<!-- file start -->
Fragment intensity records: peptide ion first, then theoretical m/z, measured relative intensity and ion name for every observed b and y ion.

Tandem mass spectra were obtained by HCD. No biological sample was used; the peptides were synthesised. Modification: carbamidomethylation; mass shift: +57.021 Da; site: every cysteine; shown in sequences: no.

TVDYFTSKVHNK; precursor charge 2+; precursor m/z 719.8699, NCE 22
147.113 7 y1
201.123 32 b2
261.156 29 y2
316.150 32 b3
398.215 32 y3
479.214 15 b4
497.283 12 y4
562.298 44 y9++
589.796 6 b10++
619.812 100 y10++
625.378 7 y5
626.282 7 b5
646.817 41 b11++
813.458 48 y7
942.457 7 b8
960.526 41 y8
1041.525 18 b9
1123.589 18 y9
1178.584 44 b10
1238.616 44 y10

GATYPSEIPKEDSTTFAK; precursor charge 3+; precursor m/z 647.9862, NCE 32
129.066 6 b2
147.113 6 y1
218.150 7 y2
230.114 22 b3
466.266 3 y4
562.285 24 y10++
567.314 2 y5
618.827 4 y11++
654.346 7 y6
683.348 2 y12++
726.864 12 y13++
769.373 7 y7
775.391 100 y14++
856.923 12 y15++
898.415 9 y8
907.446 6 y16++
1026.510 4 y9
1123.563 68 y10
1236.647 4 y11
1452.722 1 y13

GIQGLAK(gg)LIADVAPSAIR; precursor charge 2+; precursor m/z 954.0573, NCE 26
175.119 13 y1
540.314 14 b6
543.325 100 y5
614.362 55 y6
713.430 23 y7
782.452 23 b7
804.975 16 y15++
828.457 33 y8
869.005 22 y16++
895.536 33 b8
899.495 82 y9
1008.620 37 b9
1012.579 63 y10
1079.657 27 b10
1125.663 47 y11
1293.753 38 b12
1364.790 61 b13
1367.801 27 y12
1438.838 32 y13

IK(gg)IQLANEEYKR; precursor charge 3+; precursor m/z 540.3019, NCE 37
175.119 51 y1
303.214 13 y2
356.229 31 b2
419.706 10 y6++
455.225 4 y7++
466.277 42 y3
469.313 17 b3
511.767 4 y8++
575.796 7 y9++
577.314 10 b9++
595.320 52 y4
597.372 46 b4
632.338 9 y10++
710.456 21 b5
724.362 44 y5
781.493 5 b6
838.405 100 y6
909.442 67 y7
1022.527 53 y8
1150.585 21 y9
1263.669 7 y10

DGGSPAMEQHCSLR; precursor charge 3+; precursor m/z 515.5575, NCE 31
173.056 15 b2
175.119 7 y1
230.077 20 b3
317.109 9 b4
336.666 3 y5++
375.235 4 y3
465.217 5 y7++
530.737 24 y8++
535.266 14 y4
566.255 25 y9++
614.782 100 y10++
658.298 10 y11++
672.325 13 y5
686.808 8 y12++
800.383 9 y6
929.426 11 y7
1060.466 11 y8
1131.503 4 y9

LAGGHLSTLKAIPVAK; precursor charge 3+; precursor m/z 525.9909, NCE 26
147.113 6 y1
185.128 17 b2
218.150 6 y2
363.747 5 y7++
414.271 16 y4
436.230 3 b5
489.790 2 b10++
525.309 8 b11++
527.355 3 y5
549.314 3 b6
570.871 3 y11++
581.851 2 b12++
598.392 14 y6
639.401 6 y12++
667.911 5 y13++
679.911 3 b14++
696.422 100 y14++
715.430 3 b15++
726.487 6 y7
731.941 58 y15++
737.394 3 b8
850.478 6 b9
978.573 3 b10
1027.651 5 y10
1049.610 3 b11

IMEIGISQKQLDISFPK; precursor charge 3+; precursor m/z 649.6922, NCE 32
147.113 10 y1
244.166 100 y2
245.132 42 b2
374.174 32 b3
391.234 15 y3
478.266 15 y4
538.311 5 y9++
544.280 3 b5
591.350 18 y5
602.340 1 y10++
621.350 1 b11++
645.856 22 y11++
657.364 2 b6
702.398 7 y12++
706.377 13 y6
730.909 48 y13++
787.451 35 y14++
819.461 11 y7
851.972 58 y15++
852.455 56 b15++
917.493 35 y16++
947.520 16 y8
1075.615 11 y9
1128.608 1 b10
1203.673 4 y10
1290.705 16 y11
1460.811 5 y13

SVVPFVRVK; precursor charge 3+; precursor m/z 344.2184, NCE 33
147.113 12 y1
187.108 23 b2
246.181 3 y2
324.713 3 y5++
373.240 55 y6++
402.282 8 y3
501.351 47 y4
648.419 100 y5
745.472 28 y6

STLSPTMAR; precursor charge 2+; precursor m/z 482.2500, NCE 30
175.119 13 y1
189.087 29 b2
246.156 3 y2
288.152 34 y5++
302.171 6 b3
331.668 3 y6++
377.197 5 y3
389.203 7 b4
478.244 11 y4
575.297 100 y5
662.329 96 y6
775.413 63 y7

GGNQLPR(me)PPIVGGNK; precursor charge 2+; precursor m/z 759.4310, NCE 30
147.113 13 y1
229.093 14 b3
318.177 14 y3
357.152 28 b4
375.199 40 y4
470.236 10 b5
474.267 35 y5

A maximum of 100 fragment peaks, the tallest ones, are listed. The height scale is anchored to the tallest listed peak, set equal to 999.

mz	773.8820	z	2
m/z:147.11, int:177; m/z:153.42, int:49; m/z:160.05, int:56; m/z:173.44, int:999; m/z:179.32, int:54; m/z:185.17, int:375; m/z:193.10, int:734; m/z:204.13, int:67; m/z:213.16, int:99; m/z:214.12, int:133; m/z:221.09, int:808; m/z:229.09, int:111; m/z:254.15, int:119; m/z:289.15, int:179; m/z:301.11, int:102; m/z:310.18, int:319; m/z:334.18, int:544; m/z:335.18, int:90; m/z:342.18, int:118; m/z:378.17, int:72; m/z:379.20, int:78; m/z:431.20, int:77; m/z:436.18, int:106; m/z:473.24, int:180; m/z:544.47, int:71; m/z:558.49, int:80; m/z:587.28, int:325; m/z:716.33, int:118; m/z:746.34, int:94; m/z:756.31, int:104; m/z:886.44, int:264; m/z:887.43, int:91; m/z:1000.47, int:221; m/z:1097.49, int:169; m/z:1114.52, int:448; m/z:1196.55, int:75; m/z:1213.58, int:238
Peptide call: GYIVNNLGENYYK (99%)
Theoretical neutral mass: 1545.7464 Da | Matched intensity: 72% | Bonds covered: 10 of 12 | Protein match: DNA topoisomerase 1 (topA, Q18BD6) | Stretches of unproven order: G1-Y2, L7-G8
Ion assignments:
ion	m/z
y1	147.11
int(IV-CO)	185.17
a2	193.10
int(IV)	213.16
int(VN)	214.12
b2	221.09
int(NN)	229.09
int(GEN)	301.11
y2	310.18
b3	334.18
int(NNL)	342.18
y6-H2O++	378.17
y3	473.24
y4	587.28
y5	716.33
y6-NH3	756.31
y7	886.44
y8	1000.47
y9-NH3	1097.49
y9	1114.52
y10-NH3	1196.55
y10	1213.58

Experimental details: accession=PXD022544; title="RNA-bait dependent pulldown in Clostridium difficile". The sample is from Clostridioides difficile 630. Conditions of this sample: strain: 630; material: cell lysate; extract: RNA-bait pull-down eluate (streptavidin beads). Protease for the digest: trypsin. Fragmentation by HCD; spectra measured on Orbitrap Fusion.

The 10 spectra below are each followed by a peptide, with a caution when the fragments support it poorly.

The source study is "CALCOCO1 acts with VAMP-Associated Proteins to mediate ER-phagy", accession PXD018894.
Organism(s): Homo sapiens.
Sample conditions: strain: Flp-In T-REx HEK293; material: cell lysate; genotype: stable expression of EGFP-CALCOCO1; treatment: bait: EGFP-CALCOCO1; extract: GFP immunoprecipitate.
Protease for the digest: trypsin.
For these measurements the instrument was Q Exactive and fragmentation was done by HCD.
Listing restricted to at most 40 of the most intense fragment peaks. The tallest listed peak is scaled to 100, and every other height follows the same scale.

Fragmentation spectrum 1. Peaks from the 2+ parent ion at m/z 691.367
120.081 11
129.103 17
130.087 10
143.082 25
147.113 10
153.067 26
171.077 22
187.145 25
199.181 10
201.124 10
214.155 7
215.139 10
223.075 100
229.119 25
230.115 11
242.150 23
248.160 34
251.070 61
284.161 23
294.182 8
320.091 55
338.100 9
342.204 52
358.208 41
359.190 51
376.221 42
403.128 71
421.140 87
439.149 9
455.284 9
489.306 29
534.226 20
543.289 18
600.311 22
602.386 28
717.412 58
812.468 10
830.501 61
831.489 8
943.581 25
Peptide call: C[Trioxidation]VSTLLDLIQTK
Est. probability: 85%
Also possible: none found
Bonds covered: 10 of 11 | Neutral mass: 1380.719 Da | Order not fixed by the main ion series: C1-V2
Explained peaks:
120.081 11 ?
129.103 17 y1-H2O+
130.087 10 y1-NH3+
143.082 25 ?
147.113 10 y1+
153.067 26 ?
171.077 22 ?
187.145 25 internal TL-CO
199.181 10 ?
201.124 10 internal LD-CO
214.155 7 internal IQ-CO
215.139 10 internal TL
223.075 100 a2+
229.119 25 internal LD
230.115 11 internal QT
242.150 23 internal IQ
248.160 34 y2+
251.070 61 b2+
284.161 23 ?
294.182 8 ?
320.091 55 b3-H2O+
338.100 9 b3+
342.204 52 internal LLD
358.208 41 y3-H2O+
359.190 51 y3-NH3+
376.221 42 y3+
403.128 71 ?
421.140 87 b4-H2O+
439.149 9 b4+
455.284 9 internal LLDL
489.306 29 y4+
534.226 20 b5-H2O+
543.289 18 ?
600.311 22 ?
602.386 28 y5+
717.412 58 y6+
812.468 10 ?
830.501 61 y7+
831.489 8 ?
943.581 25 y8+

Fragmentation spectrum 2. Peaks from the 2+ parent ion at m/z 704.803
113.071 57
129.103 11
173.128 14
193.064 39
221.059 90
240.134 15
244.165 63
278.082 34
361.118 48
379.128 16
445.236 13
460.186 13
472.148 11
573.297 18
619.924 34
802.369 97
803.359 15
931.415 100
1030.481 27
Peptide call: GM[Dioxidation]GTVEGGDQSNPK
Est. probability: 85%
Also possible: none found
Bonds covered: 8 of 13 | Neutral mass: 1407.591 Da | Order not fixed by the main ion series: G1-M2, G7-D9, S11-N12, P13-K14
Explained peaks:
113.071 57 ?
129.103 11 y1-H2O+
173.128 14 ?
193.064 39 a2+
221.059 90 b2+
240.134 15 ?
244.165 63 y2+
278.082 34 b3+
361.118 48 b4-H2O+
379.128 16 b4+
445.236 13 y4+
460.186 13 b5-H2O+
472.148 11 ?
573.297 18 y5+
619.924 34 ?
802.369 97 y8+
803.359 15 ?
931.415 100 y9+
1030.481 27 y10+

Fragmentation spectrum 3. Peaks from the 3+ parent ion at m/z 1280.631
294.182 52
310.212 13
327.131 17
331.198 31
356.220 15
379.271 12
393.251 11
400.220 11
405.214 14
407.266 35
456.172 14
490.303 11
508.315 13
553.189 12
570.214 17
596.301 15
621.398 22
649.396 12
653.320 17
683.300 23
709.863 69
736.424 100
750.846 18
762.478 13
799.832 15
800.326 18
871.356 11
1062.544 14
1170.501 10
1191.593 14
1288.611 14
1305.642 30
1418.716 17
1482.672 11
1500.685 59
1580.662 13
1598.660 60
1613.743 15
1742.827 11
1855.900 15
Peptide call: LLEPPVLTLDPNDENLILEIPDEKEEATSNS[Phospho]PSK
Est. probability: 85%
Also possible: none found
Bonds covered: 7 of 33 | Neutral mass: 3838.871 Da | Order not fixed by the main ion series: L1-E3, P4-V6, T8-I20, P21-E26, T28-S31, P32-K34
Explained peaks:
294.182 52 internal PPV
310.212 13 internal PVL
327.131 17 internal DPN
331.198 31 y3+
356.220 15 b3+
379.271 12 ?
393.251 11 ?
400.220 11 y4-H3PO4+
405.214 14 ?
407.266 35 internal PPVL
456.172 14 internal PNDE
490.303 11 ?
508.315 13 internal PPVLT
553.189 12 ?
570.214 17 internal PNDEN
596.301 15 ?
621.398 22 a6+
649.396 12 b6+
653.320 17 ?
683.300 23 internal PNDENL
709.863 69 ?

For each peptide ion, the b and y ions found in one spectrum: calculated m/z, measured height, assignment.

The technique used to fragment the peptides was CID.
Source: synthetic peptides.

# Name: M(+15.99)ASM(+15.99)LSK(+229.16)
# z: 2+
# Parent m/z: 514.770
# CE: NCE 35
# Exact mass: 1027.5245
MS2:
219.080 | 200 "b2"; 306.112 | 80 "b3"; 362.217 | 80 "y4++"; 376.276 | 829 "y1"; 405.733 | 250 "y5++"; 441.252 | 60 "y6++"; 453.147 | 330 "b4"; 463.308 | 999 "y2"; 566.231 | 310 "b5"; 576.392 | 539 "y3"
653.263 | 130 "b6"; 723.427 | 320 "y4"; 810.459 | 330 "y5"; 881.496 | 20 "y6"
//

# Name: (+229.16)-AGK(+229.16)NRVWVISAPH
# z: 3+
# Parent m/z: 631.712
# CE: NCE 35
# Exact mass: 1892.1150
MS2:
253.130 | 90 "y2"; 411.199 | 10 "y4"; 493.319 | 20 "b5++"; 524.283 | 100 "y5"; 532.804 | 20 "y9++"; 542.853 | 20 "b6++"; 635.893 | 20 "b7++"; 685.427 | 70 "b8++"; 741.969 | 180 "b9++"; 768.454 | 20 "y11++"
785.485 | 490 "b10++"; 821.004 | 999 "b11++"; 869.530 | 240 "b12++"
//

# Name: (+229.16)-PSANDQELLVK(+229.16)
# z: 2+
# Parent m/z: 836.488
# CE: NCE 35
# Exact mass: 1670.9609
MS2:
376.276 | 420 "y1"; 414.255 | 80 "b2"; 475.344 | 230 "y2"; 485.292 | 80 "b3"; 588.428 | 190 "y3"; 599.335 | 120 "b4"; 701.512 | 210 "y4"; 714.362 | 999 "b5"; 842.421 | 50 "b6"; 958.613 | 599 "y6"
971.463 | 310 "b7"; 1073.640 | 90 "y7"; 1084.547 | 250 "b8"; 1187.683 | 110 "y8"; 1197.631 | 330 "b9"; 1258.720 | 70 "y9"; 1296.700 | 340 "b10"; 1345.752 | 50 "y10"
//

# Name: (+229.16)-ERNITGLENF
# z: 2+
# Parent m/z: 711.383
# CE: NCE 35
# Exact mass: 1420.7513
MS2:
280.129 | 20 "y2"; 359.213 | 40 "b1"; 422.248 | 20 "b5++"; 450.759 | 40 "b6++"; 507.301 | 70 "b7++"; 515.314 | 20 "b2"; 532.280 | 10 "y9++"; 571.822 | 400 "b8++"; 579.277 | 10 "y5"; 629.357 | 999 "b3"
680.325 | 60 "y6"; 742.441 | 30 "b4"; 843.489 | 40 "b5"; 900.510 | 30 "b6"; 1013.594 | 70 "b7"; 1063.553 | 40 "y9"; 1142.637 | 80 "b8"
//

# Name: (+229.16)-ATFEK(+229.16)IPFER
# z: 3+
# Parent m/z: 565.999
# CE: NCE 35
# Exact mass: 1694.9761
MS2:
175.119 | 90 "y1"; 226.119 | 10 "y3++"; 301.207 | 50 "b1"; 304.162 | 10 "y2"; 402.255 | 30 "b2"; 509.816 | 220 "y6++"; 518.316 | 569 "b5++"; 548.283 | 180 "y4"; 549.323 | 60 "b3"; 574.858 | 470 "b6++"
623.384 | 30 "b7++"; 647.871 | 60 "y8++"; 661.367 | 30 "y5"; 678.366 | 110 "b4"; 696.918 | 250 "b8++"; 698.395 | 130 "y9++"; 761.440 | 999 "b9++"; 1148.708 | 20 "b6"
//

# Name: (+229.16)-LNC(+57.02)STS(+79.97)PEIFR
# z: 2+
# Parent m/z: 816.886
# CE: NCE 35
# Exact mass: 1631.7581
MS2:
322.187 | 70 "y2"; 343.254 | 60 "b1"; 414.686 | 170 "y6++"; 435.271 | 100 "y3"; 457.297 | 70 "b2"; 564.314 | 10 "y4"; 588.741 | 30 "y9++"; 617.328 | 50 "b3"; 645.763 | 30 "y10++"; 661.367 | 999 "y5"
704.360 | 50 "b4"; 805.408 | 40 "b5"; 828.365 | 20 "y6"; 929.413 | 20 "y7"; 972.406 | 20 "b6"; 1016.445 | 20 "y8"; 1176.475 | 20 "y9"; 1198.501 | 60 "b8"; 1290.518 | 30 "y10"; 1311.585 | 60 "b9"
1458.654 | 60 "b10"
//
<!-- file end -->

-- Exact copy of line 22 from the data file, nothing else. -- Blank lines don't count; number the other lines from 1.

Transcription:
1178.584 44 b10